Mediclinic and ER24 understand that participating in and completing an event such as the Absa Cape Epic can be a lifetime achievement. We understand the investment and time that goes into preparing for the event.

Our aim is to ensure that each rider who starts the event, crosses the finish line happy and healthy. Over our nearly 20 years of supporting the event, we have noted that small things make the biggest difference in a multi-stage event. This is why ensuring you have the best possible bike fit it essential.
We chatted to Daisyway Coaching Systems to understand how the small things can impact the big things – like a successful endurance event.

“You can have the most amazing and perfect training plan or access to bike training, however, if your bike is not set up optimally, and your pedal stroke is not efficient, you will never be riding to your full potential – and quite possibly picking up a niggle somewhere,” explains Erica Green, double MTB Olympian and Founder of Daisyway Coaching Systems (1999) and UCI Level 3 Cycling Coach.

What is the best method for bike fit?

First off, after years of experience, we have definitely noticed that lasers and lights are most certainly not the complete answer to a proper bike fit. Foot size is the first point of contact on the bike, and so foot size should matter (in addition to riding style and goals.  Yes, there are many cyclists out there with the normal foot size, but what about the smaller or very long feet?

What impact does this have on where you set the cleats, or the fore-and-aft position of the saddle. Foot size is a fundamental in how the femur functions as part of the very sensitive pedaling action. Cycling is a very abnormal action for the human body – one where our center of gravity is articulated in an upright, standing position.  Not sitting, and leaning forwards, pulling on handlebars, and pushing down on the pedals, often at a high intensity.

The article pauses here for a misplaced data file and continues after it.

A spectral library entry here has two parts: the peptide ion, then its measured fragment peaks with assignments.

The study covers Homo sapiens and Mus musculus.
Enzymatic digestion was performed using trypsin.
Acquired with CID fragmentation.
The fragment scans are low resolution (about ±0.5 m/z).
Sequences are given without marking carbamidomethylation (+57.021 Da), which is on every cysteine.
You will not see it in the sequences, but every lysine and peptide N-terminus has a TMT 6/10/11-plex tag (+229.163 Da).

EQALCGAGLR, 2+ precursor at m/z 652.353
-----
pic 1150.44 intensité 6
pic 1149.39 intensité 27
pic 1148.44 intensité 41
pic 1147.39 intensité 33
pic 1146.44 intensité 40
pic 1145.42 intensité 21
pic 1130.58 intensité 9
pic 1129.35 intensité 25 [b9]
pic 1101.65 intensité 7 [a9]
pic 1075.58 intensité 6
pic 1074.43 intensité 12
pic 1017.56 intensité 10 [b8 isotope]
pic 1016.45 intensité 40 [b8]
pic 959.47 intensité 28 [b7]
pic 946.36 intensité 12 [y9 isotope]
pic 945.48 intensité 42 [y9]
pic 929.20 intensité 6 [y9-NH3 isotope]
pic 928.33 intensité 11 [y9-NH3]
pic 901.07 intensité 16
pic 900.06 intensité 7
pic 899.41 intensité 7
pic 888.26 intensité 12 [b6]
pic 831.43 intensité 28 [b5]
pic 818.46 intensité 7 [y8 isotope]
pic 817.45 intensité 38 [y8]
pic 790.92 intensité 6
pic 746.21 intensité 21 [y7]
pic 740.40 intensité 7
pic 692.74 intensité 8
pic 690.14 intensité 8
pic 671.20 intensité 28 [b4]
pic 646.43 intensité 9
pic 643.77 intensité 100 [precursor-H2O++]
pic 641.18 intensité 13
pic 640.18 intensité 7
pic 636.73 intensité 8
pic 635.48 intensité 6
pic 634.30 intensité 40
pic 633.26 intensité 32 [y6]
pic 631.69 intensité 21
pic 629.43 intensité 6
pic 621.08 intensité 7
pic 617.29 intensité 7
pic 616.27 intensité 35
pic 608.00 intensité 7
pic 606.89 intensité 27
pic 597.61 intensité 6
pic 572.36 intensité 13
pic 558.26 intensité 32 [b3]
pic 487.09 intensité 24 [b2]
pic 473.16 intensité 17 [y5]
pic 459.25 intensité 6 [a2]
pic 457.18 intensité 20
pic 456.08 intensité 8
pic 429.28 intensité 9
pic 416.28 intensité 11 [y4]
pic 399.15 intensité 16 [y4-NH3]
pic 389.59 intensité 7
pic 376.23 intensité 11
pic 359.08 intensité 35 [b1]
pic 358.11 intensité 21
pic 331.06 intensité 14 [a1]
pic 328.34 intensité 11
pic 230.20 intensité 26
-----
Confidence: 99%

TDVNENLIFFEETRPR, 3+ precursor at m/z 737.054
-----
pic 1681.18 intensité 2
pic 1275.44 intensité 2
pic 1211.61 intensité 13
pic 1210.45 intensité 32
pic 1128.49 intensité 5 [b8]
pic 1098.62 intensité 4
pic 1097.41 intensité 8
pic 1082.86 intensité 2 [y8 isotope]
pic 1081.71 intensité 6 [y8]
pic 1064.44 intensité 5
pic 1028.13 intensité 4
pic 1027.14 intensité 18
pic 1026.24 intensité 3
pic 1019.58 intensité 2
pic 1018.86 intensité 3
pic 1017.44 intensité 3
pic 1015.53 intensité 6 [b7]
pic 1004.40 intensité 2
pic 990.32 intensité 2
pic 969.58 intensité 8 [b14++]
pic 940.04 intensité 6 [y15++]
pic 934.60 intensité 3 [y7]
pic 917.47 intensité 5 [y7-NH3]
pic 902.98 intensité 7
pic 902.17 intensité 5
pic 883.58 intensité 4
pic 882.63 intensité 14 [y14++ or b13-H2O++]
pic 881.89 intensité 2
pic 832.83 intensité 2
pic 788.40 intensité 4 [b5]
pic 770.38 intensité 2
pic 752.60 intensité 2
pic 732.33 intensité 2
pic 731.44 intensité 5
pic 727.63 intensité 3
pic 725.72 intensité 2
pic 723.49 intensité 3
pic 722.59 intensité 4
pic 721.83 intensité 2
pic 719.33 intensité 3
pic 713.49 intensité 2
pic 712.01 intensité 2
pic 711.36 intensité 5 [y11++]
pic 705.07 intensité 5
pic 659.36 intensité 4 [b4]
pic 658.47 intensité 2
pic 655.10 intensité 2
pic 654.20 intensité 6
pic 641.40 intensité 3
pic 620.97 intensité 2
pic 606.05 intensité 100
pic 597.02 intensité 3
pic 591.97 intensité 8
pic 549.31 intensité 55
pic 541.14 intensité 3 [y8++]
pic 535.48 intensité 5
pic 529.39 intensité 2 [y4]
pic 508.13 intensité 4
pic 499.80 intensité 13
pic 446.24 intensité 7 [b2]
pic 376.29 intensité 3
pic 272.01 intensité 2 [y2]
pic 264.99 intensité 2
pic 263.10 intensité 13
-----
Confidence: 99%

According to Erica, the most important elements for correct bike fit are:

  • Foot size
  • Cleat rotation
  • Cleat fore-and-aft
  • Saddle height
  • Saddle fore-and-aft
  • Saddle position and general comfort
  • Reach of handlebars
  • Width of handlebars
  • Suspension

Foot types, alignment and biomechanics:

Pronate vs supinate.  Toe-in vs toe-out.  Cleat fore-and-aft.

The above is paramount to ortho-medicine.  It is best not to fiddle too much with biomechanics, except for 3 important aspects:

  • Cleat fore-and-aft AND alignment
  • Saddle height
  • Pedal stroke

There are wonderful tools to help with this. The first one being a clever tool that, without forcing the foot into a fixed position, it follows each rider’s specific pedal stroke range of motion and the cleats are then adjusted to ensure a neutral rotation of the cleat.

The further forward the cleat is, the more the rider is pedaling “on their toes”.  For a track sprinter, this would be optimal, however, for a mountain biker, being able to push down during the “power phase” of the pedal stroke, the position of the cleat should be further back (between the inner and outer meta). 

There are a few devices out there that assist with establishing: roundness of pedal stroke and optimal fore-and-aft/saddle height.  If the pedal stroke is showing a “peanut” shape graph, this means that the rider is essentially only using the downward push on the pedals (and using predominantly only the quadriceps).  This also means that the quads are going to fatigue sooner, as well as the rider not using all muscles available to form part of the pedal stroke.

Common cycling related pedaling injuries

Dr Darren Green, Mediclinic Race Doctor to the Absa Cape Epic explains, “When we look at the injury risks in cycling the profile differs greatly across the various sub-disciplines. Factors such as duration, loading and posture maintenance all play a significant role. Mountain bikers present with both acute and overuse injuries.